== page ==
NEW YORK ( TheStreet) -- Over the last year or so, I have traveled somewhat extensively. While I'm not one of these people who spends a majority of the year on the road, by the end of 2013 I will have amassed more than 50 hotel nights (mostly at the same chain) and roughly 20 to 25 roundtrip flights.
The travels reaffirm several obvious points: Try to stay at the same hotel, as to become a regular; buy a solid pair of noise-canceling headphones (I have Bose ear buds); don't take red eye or early morning flights (they can make you less productive); and, as much as you prefer a window seat, never sit anywhere but on the aisle (I like to pee freely and stretch often).
But then there are other not-so-apparent and, admittedly, not quite as useful tidbits of randomness you pick up along the way. But that doesn't disqualify them as meaningful. They matter, particularly if you want to enhance what can be a major beat-down of an experience. Or take advantage of modern conveniences and the wonders of our technologically-advanced society.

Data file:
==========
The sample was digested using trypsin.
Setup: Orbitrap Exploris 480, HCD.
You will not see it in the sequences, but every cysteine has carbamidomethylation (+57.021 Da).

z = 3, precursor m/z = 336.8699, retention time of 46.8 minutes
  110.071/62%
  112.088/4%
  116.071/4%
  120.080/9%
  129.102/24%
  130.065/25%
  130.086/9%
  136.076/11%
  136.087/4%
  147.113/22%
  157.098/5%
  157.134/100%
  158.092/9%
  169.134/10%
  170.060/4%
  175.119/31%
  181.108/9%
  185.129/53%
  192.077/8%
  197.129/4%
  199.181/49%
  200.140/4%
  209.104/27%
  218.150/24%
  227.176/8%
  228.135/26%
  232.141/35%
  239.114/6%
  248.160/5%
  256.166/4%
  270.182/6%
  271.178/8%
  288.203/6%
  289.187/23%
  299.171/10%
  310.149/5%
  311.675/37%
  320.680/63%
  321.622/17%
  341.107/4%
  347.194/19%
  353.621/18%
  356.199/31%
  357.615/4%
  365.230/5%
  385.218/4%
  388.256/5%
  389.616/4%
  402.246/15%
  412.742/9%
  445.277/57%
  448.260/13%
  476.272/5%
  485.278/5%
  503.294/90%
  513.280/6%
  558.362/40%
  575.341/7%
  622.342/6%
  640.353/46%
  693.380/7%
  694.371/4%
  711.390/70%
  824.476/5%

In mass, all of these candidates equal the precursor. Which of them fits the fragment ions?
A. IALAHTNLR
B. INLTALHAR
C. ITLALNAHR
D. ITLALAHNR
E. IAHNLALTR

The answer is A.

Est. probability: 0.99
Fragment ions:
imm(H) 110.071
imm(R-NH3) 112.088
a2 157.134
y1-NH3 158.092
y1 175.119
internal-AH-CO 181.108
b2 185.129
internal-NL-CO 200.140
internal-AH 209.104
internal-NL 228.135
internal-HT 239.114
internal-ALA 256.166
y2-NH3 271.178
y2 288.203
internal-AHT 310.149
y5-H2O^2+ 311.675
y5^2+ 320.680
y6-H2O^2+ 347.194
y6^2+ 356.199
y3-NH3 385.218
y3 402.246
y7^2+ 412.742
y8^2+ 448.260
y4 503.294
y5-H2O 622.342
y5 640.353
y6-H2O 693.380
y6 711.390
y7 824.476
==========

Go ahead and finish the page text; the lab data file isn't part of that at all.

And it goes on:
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Sure, the airlines might be screwing us, particularly if you remember the days when first class merely meant a better meal, not a better life, but you're not changing the industry so play the game.I risk spoiling myself because, when I travel on my own dime, I usually still spring for the perks, but toss caution to the wind. Here's how I rationalize paying for Main Cabin Select upgrades and the occasional first class upgrade on Virgin America. My company pays for my base fare in a regular coach seat. I don't think it would be right to charge them for any extras so ... I figure, because I am not paying for the ticket, I can drop a couple extra bucks -- typically less than the cost of the fare -- on the upgrade. And, these days, at least on Virgin, an upgrade means more than a better seat. In fact, the better seat is really not even the headline.